Enough of that! Yesterday was the long-awaited Conversation Day---a whole day of interaction with people I know and like, starting with a haircut from my stylist who seems to like hearing me ramble on about my misadventures. That was followed by a trip to Starbucks for a drink from their Cup-of-Kindness line and a couple of their new Sous Vides (egg white bites with bacon). For every ‘cup’ sold Starbucks is donating twenty-five cents to Lady Gaga’s Born This Way Foundation and the Channel Kindness project, guaranteeing a minimum check of $250,000 for the six day campaign. I’ve tried the Pink (strawberries with coconut milk) and Violet (blackberries with coconut milk) and I’m hoping to get back for the Green (malcha green tea with lemonade). No need to tell me how you don’t like their coffee; we’ve had this conversation before. Starbucks aficionados never, ever order a plain cup of coffee. Why would you when there are dozens and dozens of blended and shaken coffee and tea concoctions and flavor profiles from all over the world to try? Starbucks isn't just a coffee shop; it's an adventure park for your taste buds. If I could, I’d take all you naysayers by the hand to a Starbucks tasting party.

After Starbucks I went to the senior hall for the monthly Gathering (for people looking for friends). A new couple was there, former teachers, who after retiring had bought a sailboat and they’ve been all over the world with it. When they revealed that I wanted to be them, to be able to tell the stories they must have up their sleeves. The mauve-to-mango sunsets, the stunning pink sand beaches and the pearl white sails blowing in the winds. I used to be an artist, I know all the proper hues to describe those colorful things. The couple is new in town, downsized from two houses elsewhere. I admire them for having had the adventure of their lives but in the end their goals for the future and mine are the same: they want to be close to trusted family members as they age.

Author Mercedes Lackey, wrote, “Adventure, yeah. I guess that's what you call it when everybody comes back alive.” That means we can’t call the aging process a true adventure---it's more like a misadventure---because the one thing we know for sure is that no one gets out of this world alive. The most we can hope for is we get to keep our grey matter and marbles in place for as long as possible. And I write to help with that endeavor; it's my mental calisthenics. ©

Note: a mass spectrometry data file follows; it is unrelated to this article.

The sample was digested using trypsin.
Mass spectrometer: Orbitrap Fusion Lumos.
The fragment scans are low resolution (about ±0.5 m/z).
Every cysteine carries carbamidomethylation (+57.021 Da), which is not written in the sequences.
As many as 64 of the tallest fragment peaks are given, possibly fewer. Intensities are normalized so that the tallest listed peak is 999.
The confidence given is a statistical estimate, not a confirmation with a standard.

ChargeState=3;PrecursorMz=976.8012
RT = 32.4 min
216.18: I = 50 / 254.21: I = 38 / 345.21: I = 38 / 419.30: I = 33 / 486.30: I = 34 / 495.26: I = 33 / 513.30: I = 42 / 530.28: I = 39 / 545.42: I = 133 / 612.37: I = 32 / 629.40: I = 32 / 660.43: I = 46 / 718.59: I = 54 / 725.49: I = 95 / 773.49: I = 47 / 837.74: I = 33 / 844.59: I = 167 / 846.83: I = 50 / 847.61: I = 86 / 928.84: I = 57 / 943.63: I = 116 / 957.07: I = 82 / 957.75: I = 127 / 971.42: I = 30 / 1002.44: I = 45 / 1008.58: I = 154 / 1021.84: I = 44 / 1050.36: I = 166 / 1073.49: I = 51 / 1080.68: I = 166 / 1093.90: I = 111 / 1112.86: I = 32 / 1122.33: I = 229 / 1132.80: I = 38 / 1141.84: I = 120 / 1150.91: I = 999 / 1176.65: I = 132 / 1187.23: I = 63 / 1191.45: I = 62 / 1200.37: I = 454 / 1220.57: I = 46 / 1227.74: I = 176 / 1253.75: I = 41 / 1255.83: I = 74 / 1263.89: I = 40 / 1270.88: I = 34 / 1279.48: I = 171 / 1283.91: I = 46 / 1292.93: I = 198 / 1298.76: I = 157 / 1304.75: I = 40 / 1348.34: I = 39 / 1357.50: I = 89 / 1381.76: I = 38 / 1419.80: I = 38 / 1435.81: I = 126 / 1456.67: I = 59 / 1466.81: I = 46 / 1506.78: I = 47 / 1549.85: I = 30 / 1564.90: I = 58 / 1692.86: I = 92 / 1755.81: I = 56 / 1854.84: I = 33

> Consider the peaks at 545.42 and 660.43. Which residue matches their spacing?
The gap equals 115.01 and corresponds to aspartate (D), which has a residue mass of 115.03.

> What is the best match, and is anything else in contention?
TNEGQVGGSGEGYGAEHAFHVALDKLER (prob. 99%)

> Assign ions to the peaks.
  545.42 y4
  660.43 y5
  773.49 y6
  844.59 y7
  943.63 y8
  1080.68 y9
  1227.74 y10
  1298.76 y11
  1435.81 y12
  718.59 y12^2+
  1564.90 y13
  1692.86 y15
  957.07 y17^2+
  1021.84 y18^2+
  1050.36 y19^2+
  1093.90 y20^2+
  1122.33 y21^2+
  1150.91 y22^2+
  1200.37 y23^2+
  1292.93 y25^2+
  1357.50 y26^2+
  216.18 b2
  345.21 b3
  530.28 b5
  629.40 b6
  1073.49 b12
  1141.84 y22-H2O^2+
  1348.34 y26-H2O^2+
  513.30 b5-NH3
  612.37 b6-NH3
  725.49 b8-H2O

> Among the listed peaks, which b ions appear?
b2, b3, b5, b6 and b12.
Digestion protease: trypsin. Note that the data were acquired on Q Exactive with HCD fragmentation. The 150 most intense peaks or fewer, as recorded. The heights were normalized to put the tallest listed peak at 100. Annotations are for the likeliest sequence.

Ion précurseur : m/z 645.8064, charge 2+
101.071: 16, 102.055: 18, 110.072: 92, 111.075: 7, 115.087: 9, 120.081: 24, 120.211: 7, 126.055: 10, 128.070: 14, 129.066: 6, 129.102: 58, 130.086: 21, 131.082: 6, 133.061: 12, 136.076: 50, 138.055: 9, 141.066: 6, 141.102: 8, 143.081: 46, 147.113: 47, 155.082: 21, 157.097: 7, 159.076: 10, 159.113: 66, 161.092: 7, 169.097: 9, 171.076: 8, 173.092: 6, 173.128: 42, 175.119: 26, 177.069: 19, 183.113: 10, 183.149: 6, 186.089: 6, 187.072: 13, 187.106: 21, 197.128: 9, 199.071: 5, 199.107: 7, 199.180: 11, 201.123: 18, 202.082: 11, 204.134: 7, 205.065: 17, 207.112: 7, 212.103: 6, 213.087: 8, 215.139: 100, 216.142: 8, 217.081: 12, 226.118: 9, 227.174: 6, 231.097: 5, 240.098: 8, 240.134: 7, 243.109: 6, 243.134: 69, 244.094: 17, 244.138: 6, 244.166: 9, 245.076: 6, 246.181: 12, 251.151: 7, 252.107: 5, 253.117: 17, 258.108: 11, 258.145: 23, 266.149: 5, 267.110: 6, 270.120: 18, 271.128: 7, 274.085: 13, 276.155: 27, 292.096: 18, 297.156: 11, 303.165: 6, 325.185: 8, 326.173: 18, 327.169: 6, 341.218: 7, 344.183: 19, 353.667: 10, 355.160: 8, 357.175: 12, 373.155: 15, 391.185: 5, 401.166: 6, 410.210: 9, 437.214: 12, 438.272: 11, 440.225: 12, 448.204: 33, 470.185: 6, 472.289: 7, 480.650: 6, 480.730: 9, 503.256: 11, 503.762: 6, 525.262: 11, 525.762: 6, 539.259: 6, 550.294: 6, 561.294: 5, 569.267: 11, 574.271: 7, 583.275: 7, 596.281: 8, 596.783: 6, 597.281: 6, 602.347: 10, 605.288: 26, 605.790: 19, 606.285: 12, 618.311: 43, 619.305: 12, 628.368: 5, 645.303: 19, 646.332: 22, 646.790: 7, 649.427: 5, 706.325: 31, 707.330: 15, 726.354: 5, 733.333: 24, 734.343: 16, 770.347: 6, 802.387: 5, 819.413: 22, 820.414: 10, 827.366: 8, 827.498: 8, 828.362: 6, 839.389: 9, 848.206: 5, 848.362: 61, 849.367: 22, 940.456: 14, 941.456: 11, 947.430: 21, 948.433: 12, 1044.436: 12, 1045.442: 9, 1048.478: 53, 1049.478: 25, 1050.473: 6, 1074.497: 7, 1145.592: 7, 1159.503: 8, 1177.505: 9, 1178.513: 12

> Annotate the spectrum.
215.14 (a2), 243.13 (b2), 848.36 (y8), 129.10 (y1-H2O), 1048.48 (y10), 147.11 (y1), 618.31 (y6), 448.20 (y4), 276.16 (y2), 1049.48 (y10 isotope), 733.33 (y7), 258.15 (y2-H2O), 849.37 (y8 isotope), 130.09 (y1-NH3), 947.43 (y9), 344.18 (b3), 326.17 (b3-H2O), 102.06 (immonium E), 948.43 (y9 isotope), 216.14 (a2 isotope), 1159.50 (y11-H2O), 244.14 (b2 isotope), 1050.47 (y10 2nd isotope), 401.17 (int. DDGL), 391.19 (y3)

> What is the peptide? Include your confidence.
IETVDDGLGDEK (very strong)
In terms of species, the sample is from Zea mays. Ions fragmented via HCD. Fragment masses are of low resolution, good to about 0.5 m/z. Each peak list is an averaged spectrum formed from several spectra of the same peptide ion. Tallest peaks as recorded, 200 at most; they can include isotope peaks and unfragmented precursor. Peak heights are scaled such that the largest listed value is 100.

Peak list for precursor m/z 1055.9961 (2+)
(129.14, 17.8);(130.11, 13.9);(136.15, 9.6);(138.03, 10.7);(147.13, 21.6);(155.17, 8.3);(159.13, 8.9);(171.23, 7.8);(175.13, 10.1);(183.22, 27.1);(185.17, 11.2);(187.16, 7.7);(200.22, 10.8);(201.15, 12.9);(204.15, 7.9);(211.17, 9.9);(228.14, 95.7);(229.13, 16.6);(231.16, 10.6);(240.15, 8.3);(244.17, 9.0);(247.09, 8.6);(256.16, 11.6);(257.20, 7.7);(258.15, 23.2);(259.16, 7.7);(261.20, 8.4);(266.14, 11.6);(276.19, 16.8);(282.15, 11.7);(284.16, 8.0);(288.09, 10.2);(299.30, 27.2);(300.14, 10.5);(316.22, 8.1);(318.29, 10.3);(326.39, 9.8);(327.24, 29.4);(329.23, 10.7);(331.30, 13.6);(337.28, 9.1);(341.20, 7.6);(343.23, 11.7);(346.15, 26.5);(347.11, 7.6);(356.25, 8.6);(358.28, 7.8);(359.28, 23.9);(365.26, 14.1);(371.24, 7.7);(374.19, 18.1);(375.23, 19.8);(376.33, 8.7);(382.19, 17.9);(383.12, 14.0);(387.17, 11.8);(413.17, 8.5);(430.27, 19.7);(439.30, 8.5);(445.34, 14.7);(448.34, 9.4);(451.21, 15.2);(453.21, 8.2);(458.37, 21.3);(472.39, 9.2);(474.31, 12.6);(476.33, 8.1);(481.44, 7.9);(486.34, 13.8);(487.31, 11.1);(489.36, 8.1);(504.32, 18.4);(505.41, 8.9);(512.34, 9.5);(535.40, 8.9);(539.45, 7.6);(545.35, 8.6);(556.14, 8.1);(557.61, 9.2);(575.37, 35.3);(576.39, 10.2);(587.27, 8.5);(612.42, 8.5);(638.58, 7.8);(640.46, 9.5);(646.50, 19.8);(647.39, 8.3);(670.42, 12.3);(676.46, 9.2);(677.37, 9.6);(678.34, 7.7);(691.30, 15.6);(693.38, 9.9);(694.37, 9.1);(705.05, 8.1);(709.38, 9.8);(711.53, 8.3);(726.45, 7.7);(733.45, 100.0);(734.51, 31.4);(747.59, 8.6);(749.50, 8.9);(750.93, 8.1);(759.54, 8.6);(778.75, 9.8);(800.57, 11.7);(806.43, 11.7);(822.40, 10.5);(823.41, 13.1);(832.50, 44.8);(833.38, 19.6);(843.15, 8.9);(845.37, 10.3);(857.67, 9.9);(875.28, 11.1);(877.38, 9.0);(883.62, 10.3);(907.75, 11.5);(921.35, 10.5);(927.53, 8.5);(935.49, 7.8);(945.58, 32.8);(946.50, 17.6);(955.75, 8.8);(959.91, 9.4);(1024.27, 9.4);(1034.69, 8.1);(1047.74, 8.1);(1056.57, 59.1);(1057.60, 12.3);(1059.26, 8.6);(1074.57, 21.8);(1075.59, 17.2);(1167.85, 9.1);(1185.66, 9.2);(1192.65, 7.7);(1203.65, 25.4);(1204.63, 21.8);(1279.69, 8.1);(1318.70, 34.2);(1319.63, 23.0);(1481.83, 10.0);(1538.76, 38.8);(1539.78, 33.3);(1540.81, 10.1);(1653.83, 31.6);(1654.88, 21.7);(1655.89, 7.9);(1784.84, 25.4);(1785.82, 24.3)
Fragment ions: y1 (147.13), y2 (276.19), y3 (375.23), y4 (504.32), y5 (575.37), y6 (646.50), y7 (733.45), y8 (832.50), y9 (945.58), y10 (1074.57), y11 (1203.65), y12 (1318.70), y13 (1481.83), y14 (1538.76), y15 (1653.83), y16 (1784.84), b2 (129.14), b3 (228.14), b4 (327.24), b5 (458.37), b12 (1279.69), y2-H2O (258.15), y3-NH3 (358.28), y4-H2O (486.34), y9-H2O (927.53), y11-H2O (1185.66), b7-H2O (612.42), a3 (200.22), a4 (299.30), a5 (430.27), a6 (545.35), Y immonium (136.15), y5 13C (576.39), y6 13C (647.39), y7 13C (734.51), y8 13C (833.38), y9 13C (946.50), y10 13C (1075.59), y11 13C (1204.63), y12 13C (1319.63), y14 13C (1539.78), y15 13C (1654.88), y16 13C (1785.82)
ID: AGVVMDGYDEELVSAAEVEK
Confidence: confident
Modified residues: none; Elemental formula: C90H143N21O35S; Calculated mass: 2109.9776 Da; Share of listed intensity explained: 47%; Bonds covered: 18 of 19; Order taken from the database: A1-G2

30 comments:

  1. Only you can know why you gave away that cannon ball and you seem to be unclear about the answer to that question -- unless there was that sense someone who recognized the object likely might treasure it as you apparently have by keeping it all these years -- much as you describe. If you have regret now, you may want to pay attention -- as you seem to be doing -- to whether you find yourself giving away other possessions. I'm not sure I understand the feeling of wanting to please strangers you seem to think is more pronounced in yourself. Awareness, again, is informative. Don't overdo this analyzing of your actions as that could become a problem in itself.

    I determined to acquire a taste for black coffee when I decided to begin drinking it as I saw so many people getting upset when they didn't have access to sugar and/or cream during the break before we opened doors for business during the years I worked in a bank. Then, at the TV station in subsequent years I drank enough black coffee throughout the day to last a lifetime. Some years ago I switched to decaf so all the mixes at Starbucks hold no appeal to me. But if you enjoy them then indulge yourself! Especially at our age, small pleasures are well-deserved even if others don't share them.

    Adventure means coming back alive -- but does it specify in this dimension? Maybe we'll be "alive" in another dimension. Whatever! We do want to keep our marbles, it's just all these material things we've accumulated that we might well dispose of through down-sizing, I guess.